Whole genome association analysis shows that ACE is a risk factor for Alzheimer's disease and fails to replicate most candidates from meta-analysis

Jennifer Webster, Eric M. Reiman, Victoria L. Zismann, Keta D. Joshipura, John V. Pearson, Diane Hu-Lince, Matthew J. Huentelman, David W. Craig, Keith D. Coon, Thomas Beach, Kristen C. Rohrer, Alice S. Zhao, Doris Leung, Leslie Bryden, Lauren Marlowe, Mona Kaleem, Diego Mastroeni, Andrew Grover, Joseph Rogers, Reinhard HeunFrank Jessen, Heike Kölsch, Christopher B. Heward, Rivka Ravid, Michael L. Hutton, Stacey Melquist, Ron C. Petersen, Richard J. Caselli, Andreas Papassotiropoulos, Dietrich A. Stephan, John Hardy, Amanda Myers

Research output: Contribution to journalArticle

5 Scopus citations

Abstract

For late onset Alzheimer's disease (LOAD), the only confirmed, genetic association is with the apolipoprotein E (APOE) locus on chromosome 19. Meta-analysis is often employed to sort the true associations from the false positives. LOAD research has the advantage of a continuously updated meta-analysis of candidate gene association studies in the web-based AlzGene database. The top 30 AlzGene loci on May 1st, 2007 were investigated in our whole genome association data set consisting of 1411 LOAD cases and neuropathologically verified controls genotyped at 312,316 SNPs using the Affymetrix 500K Mapping Platform. Of the 30 "top AlzGenes", 32 SNPs in 24 genes had odds ratios (OR) whose 95% confidence intervals that did not include 1. Of these 32 SNPs, six were part of the Affymetrix 500K Mapping panel and another ten had proxies on the Affymetrix array that had >80% power to detect an association with α=0.001. Two of these 16 SNPs showed significant association with LOAD in our sample series. One was rs4420638 at the APOE locus (uncorrected p-value=4.58E-37) and the other was rs4293, located in the angiotensin converting enzyme (ACE) locus (uncorrected pvalue=0.014). Since this result was nominally significant, but did not survive multiple testing correction for 16 independent tests, this association at rs4293 was verified in a geographically distinct German cohort (pvalue=0.03). We present the results of our ACE replication along with a discussion of the statistical limitations of multiple test corrections in whole genome studies.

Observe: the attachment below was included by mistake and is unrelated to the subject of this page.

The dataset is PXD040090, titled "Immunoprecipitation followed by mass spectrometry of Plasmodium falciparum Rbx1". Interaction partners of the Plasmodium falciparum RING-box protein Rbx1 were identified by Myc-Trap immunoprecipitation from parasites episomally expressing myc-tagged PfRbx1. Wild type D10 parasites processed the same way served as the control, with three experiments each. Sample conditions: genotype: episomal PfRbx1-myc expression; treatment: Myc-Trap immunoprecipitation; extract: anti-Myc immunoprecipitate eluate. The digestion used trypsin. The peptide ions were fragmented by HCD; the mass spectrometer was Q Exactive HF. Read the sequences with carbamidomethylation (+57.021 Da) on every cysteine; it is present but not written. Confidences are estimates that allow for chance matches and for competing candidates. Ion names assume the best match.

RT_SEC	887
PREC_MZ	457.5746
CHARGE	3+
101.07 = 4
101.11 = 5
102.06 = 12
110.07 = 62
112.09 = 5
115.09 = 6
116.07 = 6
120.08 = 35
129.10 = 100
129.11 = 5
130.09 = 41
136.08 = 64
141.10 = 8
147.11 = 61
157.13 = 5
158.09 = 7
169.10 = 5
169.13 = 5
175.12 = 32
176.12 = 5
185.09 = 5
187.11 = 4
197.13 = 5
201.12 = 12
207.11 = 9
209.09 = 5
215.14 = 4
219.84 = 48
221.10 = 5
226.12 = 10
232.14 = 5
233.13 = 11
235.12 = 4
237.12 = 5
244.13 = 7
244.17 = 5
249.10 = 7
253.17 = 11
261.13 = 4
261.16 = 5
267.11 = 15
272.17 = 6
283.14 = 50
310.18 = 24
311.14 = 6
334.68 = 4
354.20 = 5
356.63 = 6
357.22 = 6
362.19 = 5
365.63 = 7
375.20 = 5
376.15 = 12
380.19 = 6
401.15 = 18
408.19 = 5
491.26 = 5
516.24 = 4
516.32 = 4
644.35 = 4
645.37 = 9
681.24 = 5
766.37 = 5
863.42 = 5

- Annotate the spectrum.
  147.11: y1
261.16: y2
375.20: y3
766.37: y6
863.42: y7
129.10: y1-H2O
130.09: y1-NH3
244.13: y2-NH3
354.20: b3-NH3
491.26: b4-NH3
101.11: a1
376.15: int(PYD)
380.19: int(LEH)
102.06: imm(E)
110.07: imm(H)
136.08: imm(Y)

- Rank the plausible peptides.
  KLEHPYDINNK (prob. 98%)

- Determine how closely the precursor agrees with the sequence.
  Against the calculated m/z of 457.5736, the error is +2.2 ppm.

Original languageEnglish (US)
Pages (from-to)19-30
Number of pages12
JournalInternational Journal of Molecular Epidemiology and Genetics
Volume1
Issue number1
StatePublished - Jul 21 2010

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Keywords

  • ACE
  • Genome-wide association study
  • Late-onset alzheimer disease
  • Metaanalysis
  • Single nucleotide polymorphism

ASJC Scopus subject areas

  • Epidemiology
  • Genetics(clinical)
  • Genetics

Cite this

Webster, J., Reiman, E. M., Zismann, V. L., Joshipura, K. D., Pearson, J. V., Hu-Lince, D., Huentelman, M. J., Craig, D. W., Coon, K. D., Beach, T., Rohrer, K. C., Zhao, A. S., Leung, D., Bryden, L., Marlowe, L., Kaleem, M., Mastroeni, D., Grover, A., Rogers, J., ... Myers, A. (2010). Whole genome association analysis shows that ACE is a risk factor for Alzheimer's disease and fails to replicate most candidates from meta-analysis. International Journal of Molecular Epidemiology and Genetics, 1(1), 19-30.